After Juventus defeated Inter Milan in Friday’s Serie A blockbuster classic, Joao Cancelo has expressed his gratitude to his ex-clubThe Nerazzurri have practically scouted the Portuguese wing-back for the Bianconeri, helping him to adjust to the Italian Serie A before his €40.4m transfer from Valencia to the Allianz Stadium in the summer.What’s more, the Milanese giants were determined to keep hold of Cancelo during the summer, but have failed to see the deal through due to the UEFA Financial Fair Play regulations.Known for his devastating pace and excellent technique, Cancelo has emerged as one of the best Europe right-backs, establishing himself as an indispensable first-team member under Max Allegri this term.Fiorentina owner: “Ribery played better than Ronaldo!” Andrew Smyth – September 14, 2019 Fiorentina owner Rocco Commisso was left gushing over Franck Ribery’s performance against Juventus, which he rates above that of even Cristiano Ronaldo’s.After the derby, the skillful defender has revealed his affection for Inter.“It was an important victory against Inter, who are a great team and a direct rival for the Scudetto,” he told Sky Sport Italia, which has later been transmitted by FourFourTwo.“Inter was a very important team for me, that made me grow a lot. Now I’m wearing Juventus’ colors, and I think only of Juve, but Inter remains in my heart.”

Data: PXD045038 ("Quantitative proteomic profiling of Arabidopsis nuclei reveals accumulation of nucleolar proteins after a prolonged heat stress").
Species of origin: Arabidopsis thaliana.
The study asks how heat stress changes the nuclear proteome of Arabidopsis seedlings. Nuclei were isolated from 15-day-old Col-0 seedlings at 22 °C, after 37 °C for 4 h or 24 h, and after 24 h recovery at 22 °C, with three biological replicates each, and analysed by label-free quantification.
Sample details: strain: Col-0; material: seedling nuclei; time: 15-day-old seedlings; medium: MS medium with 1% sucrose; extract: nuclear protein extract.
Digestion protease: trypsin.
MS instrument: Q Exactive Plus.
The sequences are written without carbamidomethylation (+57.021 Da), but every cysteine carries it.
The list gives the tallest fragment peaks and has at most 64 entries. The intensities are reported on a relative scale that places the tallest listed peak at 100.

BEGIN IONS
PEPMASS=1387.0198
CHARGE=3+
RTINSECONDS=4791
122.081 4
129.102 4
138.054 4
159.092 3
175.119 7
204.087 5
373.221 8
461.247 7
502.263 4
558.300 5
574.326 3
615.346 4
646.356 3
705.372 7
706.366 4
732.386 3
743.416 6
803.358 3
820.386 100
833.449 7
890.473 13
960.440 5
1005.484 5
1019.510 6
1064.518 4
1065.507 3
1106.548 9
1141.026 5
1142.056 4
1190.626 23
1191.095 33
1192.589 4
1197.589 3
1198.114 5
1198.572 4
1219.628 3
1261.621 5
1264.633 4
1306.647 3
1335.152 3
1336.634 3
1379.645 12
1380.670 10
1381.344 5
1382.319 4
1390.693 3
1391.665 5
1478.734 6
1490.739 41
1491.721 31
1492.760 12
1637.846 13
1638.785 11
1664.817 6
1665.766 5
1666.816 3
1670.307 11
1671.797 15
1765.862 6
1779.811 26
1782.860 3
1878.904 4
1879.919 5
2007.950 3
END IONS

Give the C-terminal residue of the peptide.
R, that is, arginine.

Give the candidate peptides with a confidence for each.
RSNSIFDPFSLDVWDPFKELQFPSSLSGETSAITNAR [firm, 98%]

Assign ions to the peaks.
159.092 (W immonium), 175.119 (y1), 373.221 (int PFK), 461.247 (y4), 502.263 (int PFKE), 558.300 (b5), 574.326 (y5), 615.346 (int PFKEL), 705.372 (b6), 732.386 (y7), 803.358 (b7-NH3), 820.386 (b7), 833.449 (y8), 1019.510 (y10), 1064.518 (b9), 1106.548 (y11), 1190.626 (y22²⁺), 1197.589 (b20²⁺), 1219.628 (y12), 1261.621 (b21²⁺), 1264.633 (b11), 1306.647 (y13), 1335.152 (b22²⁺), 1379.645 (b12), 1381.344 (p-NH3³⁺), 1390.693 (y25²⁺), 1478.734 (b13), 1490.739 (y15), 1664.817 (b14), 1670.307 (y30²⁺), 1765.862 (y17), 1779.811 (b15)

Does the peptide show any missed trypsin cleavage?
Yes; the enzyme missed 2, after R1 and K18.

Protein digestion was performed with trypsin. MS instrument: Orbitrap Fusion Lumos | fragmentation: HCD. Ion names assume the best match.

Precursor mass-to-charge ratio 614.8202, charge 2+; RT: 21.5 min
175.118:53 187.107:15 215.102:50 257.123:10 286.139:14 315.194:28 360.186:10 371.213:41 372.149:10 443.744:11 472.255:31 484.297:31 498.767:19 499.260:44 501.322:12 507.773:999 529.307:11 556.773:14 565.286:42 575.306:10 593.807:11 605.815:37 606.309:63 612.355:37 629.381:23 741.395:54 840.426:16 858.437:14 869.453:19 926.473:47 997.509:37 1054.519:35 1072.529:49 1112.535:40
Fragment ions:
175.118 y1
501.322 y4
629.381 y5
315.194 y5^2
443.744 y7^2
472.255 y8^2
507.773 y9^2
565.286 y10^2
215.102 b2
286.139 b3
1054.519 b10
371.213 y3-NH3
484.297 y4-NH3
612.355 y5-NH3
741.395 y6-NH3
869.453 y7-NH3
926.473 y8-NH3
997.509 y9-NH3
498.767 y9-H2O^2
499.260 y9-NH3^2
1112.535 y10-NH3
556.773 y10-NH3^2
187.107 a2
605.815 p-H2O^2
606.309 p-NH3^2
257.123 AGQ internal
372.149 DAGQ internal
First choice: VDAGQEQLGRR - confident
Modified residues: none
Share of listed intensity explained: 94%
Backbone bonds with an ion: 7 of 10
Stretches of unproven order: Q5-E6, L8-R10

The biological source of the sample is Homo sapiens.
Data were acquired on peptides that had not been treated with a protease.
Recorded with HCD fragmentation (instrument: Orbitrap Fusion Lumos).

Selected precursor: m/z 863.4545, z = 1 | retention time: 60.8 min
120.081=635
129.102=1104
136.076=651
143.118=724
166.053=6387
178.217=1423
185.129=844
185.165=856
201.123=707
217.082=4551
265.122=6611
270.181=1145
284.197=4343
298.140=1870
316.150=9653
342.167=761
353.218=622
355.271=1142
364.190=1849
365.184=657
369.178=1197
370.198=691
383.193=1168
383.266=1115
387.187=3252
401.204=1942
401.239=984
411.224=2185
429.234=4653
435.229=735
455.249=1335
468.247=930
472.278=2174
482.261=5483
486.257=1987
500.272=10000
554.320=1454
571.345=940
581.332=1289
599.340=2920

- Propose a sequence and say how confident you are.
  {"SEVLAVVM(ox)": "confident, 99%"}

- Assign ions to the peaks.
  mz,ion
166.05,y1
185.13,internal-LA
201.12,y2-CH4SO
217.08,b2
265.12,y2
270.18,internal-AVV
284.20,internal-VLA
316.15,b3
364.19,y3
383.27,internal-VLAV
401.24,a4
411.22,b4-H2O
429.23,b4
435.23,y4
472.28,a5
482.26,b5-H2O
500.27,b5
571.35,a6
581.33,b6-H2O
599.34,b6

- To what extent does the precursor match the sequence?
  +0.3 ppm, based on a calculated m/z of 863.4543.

If House Republicans appeared to achieve a degree of unity after Speaker Paul Ryan (R-Wis.) agreed to lead the chamber last year, it wasn’t long lasting.The party is split among multiple camps on how to handle fiscal 2017 appropriations. Many members, including the GOP leadership, are content to stick with the spending levels for defense and non-defense programs outlined in last October’s two-year budget deal, which raised the discretionary spending caps by $30 billion for FY 2017. A vocal contingent of conservatives, though, is pressing for a lower overall topline. A third bloc, defense hawks, is pushing to provide additional dollars for the Pentagon.At Friday’s conference meeting, Ryan made it clear that if lawmakers want an opportunity to return to “regular order” and pass 12 individual spending bills, the party would need to unite behind the bipartisan budget agreement, reported CQ Roll Call. Ignoring the deal and writing a budget resolution with a lower topline or only raising defense spending, he said, would guarantee that appropriations bills bog down in the Senate. The result almost certainly would be Congress’ reliance on a continuing resolution or an omnibus spending bill to keep the government running.The House also could decide not to draft a budget resolution or individual spending bills but that outcome, Ryan said, would be a huge disappointment.While nothing was resolved at the closed-door meeting, members seemed pleased that the speaker would let them decide the way forward, rather than impose a plan devised by party leadership. A decision on what topline spending figures to pursue and whether to draw up a budget resolution is not expected until the chamber returns from recess next week, according to the story.Differences between the various camps over the budget remain stark, no less polarizing than when former Speaker John Boehner led the House.“If you want to do phony work and you want to go out to the floor and talk about a bunch of phony stuff that sounds nice and put it up on YouTube and go back to your district and say we’re really the only ones fighting, then option one or two are your choice,” Rep. Devin Nunes (R-Calif.) said. “If you actually want to do real work, then option three is your choice.” Dan Cohen AUTHOR